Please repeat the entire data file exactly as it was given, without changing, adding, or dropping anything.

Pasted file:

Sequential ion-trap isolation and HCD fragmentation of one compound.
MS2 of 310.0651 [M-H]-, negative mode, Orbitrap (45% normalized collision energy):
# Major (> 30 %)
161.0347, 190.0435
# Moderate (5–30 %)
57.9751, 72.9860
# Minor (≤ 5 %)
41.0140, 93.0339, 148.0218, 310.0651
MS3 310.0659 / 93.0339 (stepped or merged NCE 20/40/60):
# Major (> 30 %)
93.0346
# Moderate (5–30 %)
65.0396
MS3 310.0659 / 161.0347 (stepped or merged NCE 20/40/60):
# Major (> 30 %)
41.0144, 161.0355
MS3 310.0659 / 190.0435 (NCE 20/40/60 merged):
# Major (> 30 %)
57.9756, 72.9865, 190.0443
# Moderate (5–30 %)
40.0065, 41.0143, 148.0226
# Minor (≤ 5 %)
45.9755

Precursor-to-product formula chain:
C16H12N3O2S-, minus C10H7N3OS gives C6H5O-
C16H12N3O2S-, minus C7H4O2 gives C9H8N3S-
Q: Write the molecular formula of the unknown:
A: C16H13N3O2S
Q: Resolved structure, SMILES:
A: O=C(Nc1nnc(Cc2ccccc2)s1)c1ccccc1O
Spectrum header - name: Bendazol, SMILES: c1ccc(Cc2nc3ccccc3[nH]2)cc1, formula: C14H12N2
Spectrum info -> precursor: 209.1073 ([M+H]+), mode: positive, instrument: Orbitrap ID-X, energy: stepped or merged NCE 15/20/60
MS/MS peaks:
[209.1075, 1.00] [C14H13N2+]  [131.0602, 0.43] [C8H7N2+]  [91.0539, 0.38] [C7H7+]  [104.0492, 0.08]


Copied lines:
Sequential ion-trap isolation and HCD fragmentation of one compound.
MS2 of 310.0651 [M-H]-, negative mode, Orbitrap (45% normalized collision energy):
# Major (> 30 %)
161.0347, 190.0435
# Moderate (5–30 %)
57.9751, 72.9860
# Minor (≤ 5 %)
41.0140, 93.0339, 148.0218, 310.0651
MS3 310.0659 / 93.0339 (stepped or merged NCE 20/40/60):
# Major (> 30 %)
93.0346
# Moderate (5–30 %)
65.0396
MS3 310.0659 / 161.0347 (stepped or merged NCE 20/40/60):
# Major (> 30 %)
41.0144, 161.0355
MS3 310.0659 / 190.0435 (NCE 20/40/60 merged):
# Major (> 30 %)
57.9756, 72.9865, 190.0443
# Moderate (5–30 %)
40.0065, 41.0143, 148.0226
# Minor (≤ 5 %)
45.9755

Precursor-to-product formula chain:
C16H12N3O2S-, minus C10H7N3OS gives C6H5O-
C16H12N3O2S-, minus C7H4O2 gives C9H8N3S-
Q: Write the molecular formula of the unknown:
A: C16H13N3O2S
Q: Resolved structure, SMILES:
A: O=C(Nc1nnc(Cc2ccccc2)s1)c1ccccc1O
Spectrum header - name: Bendazol, SMILES: c1ccc(Cc2nc3ccccc3[nH]2)cc1, formula: C14H12N2
Spectrum info -> precursor: 209.1073 ([M+H]+), mode: positive, instrument: Orbitrap ID-X, energy: stepped or merged NCE 15/20/60
MS/MS peaks:
[209.1075, 1.00] [C14H13N2+]  [131.0602, 0.43] [C8H7N2+]  [91.0539, 0.38] [C7H7+]  [104.0492, 0.08]